Ghana Changing Its Tune on Condoms; AIDS-Prevention Jingle Inspires More to Use Protection
May 24, 2002
Sarah Koomson, a 19-year-old in Ghana, says she is not ashamed or afraid to ask her boyfriend to use condoms. "I talked with him, and we discussed about what has happened now, in this world. So he uses it," she said matter-of-factly. Sarah has heard the message behind a mass campaign exhorting Ghanaians to "Stop AIDS/Love Life." Others are slowly taking it to heart, as well.Adapted from:
In Ghana, contraception has been part of a national population-control program since 1969, but condom use never really took off. Last year, a record 13.5 million condoms were purchased from the Ghana Social Marketing Foundation, which supplies about 65 percent of those sold in the country of 19.7 million people. Before the Love Life campaign began in 2000, the foundation sold an average of 5.4 million condoms annually, according to Johns Hopkins University researchers who are leading the campaign. Hopkins data show that men who reported using condoms rose from 18 percent in 1998 to 28 percent last year; among women, the percentage more than doubled from 7 percent to 16 percent.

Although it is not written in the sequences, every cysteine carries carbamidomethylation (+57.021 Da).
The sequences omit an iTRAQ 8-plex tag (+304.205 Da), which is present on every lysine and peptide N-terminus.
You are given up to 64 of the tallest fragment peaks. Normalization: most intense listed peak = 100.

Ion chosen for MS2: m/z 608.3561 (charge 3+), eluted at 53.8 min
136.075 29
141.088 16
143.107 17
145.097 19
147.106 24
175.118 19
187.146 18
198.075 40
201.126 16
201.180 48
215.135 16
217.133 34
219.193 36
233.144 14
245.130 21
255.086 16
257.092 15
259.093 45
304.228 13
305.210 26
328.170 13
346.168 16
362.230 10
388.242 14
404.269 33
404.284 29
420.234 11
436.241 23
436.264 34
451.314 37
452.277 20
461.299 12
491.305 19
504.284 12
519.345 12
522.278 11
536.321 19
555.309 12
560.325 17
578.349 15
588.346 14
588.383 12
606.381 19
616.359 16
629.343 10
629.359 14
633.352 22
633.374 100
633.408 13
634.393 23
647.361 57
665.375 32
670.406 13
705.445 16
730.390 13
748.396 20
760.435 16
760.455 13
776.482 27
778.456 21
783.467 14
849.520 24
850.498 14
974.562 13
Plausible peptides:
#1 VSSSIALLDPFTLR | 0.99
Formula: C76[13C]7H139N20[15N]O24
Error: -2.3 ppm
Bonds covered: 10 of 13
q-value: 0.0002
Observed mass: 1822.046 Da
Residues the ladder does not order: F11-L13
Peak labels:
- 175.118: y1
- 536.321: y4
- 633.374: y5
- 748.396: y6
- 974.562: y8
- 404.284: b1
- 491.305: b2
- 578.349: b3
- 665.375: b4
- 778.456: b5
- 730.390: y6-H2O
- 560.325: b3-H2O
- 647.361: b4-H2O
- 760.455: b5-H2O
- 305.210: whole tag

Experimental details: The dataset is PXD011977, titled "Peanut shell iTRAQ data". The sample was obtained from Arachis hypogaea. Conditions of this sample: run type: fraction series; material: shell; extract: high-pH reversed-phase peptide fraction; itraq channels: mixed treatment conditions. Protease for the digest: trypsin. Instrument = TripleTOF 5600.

Children as young as four years old can be heard singing the catchy "Love Life" theme song: "You can maintain one lover/If it's not on, it's not in/You can wait until marriage/Love Life. Stop AIDS." The song, a collaboration of 17 of Ghana's most popular musicians, is sung in various local languages and played often on television and radio.
Ghana's HIV infection rate hovers around 3.6 percent, and is one of the last places in sub-Saharan Africa that hasn't passed the critical 5 percent threshold, at which epidemiologists say a disease spirals out of control. President John Kufuor has made AIDS prevention and control one his top priorities.
San Francisco Chronicle
05.20.02; Jordan Lite
This article was provided by CDC National Prevention Information Network. It is a part of the publication CDC HIV/Hepatitis/STD/TB Prevention News Update.